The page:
Tales of the Rampant Coyote

Adventures in Indie Gaming!

[Archive] Dress Codes and Development

Posted by Rampant Coyote on October 23, 2015

I pulled out this old article from the old, lost blog from about 9 years ago. I think it’s still pretty relevant.

I’ve noticed with some curiosity that after having a positions at a few different companies in my career, the most productive software development teams were the ones at the companies with the least stringent dress codes. In one case, the same engineers worked at two different companies, and I noted their productivity was better at the place where they wore jeans and T-shirts to work.

I’m not saying there’s necessarily a causal relationship here. Two companies with the most stringent dress codes also had some management / business issues that were hurting either the department or the business as a whole. So while the I.T. team couldn’t get their job done, they at least LOOKED GOOD while they weren’t doing anything.

My favorite “Dress Code” story comes from Singletrac (hey, over five years at a company that rose to stardom and fell almost as quickly is bound to result in a lot of stories!) Bernie Stolar was then the head of Sony Computer Entertainment of America, and they had taken a big gamble on this small company of mainly engineers who had never done games before. There was a lot of skepticism about our ability to turn knowledge of building tank and aircraft simulators for the military into entertaining videogames. (Editorial note from 2015: And at the simulator company where I now work, we’ve had a number of former video game developers developing hard-core training sims…)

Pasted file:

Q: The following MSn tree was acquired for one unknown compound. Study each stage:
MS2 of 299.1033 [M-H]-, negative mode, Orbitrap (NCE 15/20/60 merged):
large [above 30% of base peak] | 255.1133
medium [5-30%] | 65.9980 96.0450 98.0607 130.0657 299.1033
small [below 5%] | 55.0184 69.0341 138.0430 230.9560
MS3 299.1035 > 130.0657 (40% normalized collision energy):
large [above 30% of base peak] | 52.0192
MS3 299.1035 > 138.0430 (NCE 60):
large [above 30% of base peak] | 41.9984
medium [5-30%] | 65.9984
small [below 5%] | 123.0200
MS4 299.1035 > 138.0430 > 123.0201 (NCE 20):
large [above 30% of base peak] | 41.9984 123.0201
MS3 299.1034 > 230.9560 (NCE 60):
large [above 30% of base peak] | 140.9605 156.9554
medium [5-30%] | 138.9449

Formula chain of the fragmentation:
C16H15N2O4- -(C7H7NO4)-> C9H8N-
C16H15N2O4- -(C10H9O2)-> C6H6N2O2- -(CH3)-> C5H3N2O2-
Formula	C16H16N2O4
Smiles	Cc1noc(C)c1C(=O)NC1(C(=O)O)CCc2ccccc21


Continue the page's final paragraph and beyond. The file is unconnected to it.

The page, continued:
One day Bernie came to take a tour of our office, and to talk biz with Singletrac’s president, Mike Ryder. So Bernie pokes his head into our offices where we’re all dillegently plugging along on our games. A few of the guys on the team had problems “dressing down” for a videogame job, so they were somewhere in-between “business casual” and casual. A few had nice jeans and knit button-down shirts.

Bernie snorted and told Ryder, “They sure don’t LOOK like gamers.”

We had an all-hands meeting every Friday during lunch. During the following Friday meeting, Mike Ryder gave us his plea:

“At Singletrac, we’ve never really had anything like a dress code. But if you feel so inclined to wear jeans with holes in them to work, or to flip your baseball hat around backwards while working on the game… please feel free!”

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